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Re: JWAS and special characters pronunciation


From: Birkir R. Gunnarsson
Date: Dec 31, 2013 4:17PM

A crude way to do this is to wrap the character in a <div>.
In very quick testing span does not do the trick (though this is very
brief testing).
This also will require some repositioning with CSS, but this forces
the screen reader (at least Jaws) to read the character by itself.
I would also like to suggest that you add screen reader instructions
to the page, informing the user this article uses a lot of special
charaacters so user needs to make sure the screen reader is set to
pronounce these (for instance, NVDA, ignores most non-alphabet
characters in its default pronounciation setting).
Hope this helps.
Happy 2014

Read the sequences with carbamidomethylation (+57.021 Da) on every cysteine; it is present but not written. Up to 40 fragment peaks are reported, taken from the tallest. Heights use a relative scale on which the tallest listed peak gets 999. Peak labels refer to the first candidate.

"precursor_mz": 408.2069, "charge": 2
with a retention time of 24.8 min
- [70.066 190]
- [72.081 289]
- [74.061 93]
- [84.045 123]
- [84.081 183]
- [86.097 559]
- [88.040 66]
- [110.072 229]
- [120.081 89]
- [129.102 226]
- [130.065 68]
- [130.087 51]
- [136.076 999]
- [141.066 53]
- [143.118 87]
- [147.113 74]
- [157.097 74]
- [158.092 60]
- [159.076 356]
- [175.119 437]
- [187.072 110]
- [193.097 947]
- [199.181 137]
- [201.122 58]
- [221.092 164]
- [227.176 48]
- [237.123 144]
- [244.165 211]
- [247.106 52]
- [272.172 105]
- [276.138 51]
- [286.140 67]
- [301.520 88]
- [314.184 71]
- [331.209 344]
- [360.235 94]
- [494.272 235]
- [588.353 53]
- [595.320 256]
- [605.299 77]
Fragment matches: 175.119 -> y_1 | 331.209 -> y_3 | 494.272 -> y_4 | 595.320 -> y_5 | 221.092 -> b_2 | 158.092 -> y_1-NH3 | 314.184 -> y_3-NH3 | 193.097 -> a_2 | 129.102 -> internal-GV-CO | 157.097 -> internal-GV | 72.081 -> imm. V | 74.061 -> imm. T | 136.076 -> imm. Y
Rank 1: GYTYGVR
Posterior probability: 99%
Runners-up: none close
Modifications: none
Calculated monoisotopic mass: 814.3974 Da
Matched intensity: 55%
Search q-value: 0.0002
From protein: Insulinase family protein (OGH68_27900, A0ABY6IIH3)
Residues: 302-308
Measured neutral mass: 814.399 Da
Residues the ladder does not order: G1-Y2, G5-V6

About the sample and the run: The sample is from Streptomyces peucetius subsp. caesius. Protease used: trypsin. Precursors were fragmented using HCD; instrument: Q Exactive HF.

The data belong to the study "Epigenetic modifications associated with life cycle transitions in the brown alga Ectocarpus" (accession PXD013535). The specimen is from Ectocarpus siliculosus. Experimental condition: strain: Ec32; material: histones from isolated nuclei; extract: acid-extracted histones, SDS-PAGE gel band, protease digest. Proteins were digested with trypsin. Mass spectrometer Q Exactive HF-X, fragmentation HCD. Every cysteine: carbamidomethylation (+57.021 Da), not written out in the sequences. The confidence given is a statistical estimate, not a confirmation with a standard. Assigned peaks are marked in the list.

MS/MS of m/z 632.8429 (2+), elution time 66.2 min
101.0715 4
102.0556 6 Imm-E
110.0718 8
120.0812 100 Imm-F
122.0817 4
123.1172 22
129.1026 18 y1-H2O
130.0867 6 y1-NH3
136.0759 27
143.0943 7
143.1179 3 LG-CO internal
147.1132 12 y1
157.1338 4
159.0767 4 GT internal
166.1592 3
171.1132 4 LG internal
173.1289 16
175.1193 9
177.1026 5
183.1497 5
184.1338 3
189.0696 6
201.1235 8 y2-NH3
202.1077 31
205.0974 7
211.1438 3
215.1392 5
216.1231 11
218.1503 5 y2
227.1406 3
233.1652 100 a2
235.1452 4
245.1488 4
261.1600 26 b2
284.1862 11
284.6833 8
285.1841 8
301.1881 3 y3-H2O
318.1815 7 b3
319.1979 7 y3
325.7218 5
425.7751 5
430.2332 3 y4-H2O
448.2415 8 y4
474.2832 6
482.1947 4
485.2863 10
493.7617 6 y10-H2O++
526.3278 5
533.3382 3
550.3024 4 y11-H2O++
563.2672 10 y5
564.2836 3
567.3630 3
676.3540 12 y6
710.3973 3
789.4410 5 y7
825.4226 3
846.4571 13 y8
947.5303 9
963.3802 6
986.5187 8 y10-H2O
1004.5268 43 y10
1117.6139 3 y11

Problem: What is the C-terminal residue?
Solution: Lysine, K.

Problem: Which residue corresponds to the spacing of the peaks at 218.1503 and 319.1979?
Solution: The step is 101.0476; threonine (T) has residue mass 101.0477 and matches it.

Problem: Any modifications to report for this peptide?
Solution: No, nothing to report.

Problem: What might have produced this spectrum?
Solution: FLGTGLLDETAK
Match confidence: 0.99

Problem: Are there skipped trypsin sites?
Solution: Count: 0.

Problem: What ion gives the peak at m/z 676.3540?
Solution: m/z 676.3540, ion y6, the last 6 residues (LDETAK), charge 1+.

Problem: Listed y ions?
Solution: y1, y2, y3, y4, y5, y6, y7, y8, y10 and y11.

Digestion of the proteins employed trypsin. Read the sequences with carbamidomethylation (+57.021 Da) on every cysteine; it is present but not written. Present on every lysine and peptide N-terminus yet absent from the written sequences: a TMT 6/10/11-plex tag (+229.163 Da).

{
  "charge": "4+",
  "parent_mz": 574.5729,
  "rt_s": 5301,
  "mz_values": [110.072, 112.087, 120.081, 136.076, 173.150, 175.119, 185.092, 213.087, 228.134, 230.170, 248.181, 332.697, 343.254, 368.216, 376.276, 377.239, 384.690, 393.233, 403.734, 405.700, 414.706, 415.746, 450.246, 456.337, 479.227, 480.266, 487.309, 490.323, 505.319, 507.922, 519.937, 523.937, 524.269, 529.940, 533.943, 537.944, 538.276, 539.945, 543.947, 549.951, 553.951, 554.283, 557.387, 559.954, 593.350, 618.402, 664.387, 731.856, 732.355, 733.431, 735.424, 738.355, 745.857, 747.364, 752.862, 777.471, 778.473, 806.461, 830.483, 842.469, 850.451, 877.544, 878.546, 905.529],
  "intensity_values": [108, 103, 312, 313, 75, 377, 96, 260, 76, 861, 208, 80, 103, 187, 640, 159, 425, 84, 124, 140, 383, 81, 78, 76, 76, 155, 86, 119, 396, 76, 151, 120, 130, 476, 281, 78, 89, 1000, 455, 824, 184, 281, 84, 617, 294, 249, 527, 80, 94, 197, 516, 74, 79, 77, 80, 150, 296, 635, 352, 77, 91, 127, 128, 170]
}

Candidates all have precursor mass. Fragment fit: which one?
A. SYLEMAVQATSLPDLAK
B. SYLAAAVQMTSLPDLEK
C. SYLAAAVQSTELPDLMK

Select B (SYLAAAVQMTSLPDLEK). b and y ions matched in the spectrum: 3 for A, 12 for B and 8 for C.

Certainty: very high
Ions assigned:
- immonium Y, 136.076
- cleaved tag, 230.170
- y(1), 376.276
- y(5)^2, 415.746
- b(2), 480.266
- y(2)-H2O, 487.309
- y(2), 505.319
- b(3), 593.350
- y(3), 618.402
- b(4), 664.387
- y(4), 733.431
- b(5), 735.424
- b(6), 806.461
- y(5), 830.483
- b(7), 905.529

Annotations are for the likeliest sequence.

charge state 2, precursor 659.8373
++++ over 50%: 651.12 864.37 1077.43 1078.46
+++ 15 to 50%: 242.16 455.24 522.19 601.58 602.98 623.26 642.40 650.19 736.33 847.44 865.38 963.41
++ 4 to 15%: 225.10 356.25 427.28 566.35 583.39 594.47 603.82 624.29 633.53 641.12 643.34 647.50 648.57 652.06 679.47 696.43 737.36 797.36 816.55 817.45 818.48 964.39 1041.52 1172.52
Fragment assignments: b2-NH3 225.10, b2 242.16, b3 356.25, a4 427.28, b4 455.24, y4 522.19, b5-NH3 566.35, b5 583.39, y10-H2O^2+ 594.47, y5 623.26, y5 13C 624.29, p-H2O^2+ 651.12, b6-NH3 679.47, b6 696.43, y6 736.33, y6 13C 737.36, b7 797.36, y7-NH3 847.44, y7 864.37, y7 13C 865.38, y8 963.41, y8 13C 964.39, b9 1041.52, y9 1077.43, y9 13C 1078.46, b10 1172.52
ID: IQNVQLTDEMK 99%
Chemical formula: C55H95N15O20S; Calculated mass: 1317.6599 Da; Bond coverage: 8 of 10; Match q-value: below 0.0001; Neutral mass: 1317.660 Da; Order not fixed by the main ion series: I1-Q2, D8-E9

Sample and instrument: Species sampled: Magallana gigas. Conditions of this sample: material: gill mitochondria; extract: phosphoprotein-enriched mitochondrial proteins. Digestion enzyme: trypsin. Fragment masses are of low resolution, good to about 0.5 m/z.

On 12/31/13, Druckman,Geri < <EMAIL REMOVED> > wrote:
> Hi,
> I am testing a medically related site about gene mutations. Some of the text
> contains special charters in Greek (e.g., the character Alpha).
> I have added the symbol and the proper pronunciation to the JAWS dictionary,
> I tested it with both character encoding &alpha; and &#945; both work very
> well as an individual character, and JAWS will indeed read "alpha", but when
> it is part of a word it will read it as "ah".
> So a gene named p110(enter here a symbol for alpha) will be read as "pe one
> hundred ten ah", though when arrowed through the word it will read "pe one
> one zero alpha".
> Any ideas how to encode the page (HTML) in such a way, or make JAWS properly
> read "pe one hundred ten alpha"?
> This will help with other scientific paper (encoded in HTML for online
> reading) that have other special characters.
> Thank you, and a Happy New Year!
> Geri Druckman
> Web Development Specialist - Accessibility
> Department of Internet Services
> MD Anderson Cancer Center
> T 713-792-6293 | F 713-745-8134
> > > >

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